A Plan to Clean Trash’s Final Frontier: Space

A Plan to Clean Trash’s Final Frontier: Space

We talked to the artist and designer about environmentalism in the final frontier.
April 25, 2017, 4:31pm

The Dutch designer, Daan Roosegaarde, is looking for something new. His last initiative, the Smog Free Project, created awareness for air pollution, targeting China, where it matters most. But his next artistic frontier is space—space waste, to be specific. It's the final frontier for all the rubbish humanity leaves behind.

Later this year, Studio Roosegaarde will present Icoon Afsluitdijk, a series of permanent and temporary works on a 20-mile-long dike in The Netherlands. This will include kites that produce wind energy, glowing microorganisms, and the Gates of Light, the centerpiece of the project. A retroreflective layer will be applied on 60 concrete locks at each end of a dike and which will alight with the headlights from cars. "When you drive past them, it's like you're in The Matrix," Roosegaarde promises. Creators spoke with Roosegaarde in person about his upcoming projects and how space waste can be used towards a spectacular light installation.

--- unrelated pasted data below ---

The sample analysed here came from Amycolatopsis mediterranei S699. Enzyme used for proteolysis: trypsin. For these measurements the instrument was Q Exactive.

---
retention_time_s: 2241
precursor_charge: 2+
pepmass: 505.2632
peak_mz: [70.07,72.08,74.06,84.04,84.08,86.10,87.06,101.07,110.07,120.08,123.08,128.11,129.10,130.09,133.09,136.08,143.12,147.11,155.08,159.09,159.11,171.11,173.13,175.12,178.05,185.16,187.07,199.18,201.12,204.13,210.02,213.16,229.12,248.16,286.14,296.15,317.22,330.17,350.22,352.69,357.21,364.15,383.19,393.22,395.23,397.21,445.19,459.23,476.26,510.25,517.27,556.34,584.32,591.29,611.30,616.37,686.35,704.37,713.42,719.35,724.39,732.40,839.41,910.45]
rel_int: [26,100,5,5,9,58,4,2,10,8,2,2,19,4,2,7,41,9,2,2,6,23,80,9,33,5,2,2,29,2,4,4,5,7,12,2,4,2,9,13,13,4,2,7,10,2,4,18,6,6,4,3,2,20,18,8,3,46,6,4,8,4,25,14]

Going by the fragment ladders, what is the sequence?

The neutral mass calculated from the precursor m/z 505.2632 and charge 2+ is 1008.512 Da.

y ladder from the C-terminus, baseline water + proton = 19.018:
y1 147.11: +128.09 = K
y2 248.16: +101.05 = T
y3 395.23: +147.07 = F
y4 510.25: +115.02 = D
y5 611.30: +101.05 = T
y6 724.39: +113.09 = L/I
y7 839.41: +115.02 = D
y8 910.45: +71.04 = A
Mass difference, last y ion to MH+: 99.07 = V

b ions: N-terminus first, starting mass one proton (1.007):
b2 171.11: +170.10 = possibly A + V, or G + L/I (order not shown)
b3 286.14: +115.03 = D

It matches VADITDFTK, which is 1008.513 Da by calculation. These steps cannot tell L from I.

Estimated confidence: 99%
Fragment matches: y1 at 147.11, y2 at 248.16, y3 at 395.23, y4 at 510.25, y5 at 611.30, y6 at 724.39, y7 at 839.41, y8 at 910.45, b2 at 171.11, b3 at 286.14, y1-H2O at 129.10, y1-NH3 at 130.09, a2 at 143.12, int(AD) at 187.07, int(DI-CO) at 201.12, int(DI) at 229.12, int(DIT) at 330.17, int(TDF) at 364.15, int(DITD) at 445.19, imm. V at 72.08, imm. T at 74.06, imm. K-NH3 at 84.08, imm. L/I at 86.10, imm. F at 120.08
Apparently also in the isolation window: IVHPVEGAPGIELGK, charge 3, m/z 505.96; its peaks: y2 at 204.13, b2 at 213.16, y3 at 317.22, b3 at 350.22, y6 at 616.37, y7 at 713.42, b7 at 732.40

Creators: Hi Daan. Let's change viewpoints and have a look at our planet from space. What do we see?

Daan Roosegaarde: I see life, the desire to explore, but also the inability to do that in symbiosis with the rest of the planet. There is definitely something tragic in that. It is so beautiful, our planet is capable of so many things. But we, including myself, do so little.


You also added a lot of light to the world yourself, but I sense something is changing in the way you work. In your newest project you use reflection, luminous bio-organisms, and energy production. Are you looking at light differently?